A new study out of the University of Montreal caught my attention today. Researchers have found that athletes who suffer concussions show mental and physical declines more than 30 years after the injury. Former athletes, now in their 50’s, so diminished capacity to remember things as simple as grocery lists and place themselves at a higher risk of Alzheimers disease. With this in mind, what good is all of that great, dynamic action you provided to the ticket buyers when they have moved on to the next sensation and forgotten about you?
You might not even be able to remember it and celebrate it yourself. This is a very cut-throat business. If you find yourself sidelined due to injury, you might find that a few close friends check in and ask how you’re doing. But for as many calls as you get checking on your health and welfare, I can guarantee that there are AT LEAST as many being made to the promoters that you work for as people campaign to pick up the bookings that you have vacated. Nobody has a vested interest in your personal safety more than you do, yourself. Promoters? Come on … let’s be serious. Wrestling promotion is all about attraction. They can’t make money with a wrestler that can’t perform. If you’re on the shelf, they need to consider Plan B, Plan C. Who is the next star to be promoted? Right or wrong, promoters need to think about their business, and that is larger than any one performer on the card.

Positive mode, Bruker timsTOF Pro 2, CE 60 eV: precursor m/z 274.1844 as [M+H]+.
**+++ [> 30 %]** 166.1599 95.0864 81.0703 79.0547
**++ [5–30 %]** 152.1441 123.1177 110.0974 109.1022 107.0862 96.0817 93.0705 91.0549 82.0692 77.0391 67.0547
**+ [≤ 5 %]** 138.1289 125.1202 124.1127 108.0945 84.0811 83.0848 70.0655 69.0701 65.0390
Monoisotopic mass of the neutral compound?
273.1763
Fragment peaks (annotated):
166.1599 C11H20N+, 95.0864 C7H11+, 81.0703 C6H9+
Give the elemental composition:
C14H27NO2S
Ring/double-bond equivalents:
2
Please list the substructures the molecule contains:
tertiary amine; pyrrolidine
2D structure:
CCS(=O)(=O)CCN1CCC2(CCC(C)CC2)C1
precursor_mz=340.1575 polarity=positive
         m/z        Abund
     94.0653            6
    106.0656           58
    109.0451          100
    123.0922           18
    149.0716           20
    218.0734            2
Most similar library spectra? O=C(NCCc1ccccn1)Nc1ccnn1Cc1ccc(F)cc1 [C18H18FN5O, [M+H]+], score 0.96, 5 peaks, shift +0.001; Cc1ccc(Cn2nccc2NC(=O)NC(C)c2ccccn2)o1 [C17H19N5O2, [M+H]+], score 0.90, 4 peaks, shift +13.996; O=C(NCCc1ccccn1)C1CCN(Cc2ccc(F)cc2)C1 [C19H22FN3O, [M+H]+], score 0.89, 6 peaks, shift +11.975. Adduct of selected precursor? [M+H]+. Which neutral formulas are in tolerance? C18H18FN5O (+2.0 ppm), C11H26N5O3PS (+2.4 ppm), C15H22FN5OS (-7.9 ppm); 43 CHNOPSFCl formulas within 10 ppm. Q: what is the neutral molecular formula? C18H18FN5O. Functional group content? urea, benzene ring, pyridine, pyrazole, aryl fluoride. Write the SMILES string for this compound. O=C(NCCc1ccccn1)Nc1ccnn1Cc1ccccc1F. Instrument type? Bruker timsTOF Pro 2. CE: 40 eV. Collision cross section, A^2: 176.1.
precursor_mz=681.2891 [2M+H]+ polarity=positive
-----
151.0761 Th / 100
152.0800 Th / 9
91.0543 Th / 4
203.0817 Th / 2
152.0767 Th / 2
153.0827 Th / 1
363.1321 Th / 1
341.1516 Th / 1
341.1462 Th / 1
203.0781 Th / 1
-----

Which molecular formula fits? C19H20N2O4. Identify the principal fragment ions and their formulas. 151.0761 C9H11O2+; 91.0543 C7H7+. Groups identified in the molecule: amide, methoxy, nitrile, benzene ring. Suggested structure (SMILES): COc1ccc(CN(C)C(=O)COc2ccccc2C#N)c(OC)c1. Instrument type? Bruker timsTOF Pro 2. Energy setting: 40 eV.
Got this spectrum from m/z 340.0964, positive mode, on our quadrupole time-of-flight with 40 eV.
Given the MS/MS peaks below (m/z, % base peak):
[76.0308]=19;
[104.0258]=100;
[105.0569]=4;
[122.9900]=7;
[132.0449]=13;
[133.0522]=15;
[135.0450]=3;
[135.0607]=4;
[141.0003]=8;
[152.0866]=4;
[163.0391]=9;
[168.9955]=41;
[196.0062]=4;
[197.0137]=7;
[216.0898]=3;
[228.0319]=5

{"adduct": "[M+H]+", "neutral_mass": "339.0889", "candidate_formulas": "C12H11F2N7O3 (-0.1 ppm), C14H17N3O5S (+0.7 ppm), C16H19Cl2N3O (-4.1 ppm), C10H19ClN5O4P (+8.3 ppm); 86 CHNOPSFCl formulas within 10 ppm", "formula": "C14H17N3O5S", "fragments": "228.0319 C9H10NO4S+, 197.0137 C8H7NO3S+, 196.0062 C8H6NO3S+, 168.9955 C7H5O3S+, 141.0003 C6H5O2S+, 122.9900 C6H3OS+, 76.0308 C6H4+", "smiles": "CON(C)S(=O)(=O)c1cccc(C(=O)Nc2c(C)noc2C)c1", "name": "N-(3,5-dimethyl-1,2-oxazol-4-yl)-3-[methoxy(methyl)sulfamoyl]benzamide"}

Fellow wrestlers? Ricky Steamboat once said, in this business you have many acquaintances and very few friends. Think about that. How many people would be concerned if you couldn’t wrestle any more? How many of ’em would be campaigning to fill your spot? Even more seriously, how many of them would dismiss your contributions to the business, anyway? What was the lasting result of your sacrifice? Fans? Without question, or business doesn’t exist without the support of our fans. Wrestling fans are among the most devout in the world, however … out of sight, out of mind. As soon as you stop appearing regularly, they are moving on to the next guy that inspires their fandom. You might get any occasional “Whatever Happened To?” … but that doesn’t pay the rent. There is one scene in the movie The Wrestler which is particularly descriptive of this.